A couple of weeks ago I finally made it to the "Chihuly at the Virginia Museum of Fine Arts" exhibit. Predictably, it was spectacular. You have probably heard of Dale Chihuly being a virtuoso of color and pioneer of glass techniques and to that I personally would add that he is a marketing genius.
The exhibit included a few of his famous installations such as the Persian Ceiling composed of more than a thousand colorful blown glass shapes. I could not help but stare at them for about 10 minutes. People passed me by but I was just standing there, drifting slowly. The pieces were displayed atop a hallway on a glass ceiling and were lit from above. The colors were delicious, the shapes evoked thoughts of a coral reef and whimsical smaller blown pieces were artfully scattered here and there.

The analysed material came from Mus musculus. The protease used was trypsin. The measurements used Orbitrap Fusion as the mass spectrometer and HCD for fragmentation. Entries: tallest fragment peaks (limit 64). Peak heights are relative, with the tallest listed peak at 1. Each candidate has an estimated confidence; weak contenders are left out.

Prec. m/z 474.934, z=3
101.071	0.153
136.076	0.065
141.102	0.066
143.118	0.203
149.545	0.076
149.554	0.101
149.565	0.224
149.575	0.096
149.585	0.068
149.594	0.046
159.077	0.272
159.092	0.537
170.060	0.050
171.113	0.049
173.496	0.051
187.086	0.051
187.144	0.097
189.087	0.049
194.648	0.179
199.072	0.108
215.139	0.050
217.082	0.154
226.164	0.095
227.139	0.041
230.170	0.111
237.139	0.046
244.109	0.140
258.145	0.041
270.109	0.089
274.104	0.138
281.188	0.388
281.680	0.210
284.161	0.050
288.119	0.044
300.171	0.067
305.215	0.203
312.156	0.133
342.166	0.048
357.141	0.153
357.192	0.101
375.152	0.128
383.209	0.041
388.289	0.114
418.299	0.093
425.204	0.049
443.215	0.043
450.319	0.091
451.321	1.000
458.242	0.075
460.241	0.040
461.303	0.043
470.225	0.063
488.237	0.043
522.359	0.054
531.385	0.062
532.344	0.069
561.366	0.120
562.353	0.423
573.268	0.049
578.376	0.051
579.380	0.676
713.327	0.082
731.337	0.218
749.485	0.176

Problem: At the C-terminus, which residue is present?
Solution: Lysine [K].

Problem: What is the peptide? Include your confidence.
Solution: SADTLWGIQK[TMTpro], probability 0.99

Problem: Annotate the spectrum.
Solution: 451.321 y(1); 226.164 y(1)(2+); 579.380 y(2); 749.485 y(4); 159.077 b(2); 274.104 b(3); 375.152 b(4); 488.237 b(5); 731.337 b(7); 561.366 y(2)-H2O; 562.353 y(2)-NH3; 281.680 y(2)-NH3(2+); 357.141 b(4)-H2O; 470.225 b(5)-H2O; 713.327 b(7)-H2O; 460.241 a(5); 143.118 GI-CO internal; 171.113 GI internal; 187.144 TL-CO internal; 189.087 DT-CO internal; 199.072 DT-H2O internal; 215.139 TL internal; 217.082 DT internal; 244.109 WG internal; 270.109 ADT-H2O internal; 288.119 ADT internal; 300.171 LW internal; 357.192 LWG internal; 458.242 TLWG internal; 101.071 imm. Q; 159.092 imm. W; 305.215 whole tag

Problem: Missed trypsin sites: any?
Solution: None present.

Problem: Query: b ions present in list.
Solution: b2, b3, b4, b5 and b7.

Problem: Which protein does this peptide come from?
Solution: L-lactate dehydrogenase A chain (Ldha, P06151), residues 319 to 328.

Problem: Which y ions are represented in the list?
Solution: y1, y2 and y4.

The Persian Ceiling was definitely the IT piece, unmistakably his. I think it targeted the child in all of us, being so colorful that it could be a story about everything yet about nothing. It was mesmerizing, and I was not the only one hypnotized by it, looking for more and more angles like a child that can't let go of a kaleidoscope. So complex and yet so simple.
The surprise came later. A dark room full of pieces inspired by Indian baskets. I just wanted to stay there forever. The glitz was not there, these were deeply spiritual pieces.
So simple, yet so complex.
At the museum shop my husband called over half-jokingly: "Hey, they have a couple of his basket pieces here, starting at $4,500!" My heart stopped. I could not imagine how, but I… had… to… have… it… As I turned around, I saw them, a nested pair, made of gorgeous deep blue and yellow glass… And suddenly I did not have to have it anymore - it was just the shape, the essence was not there.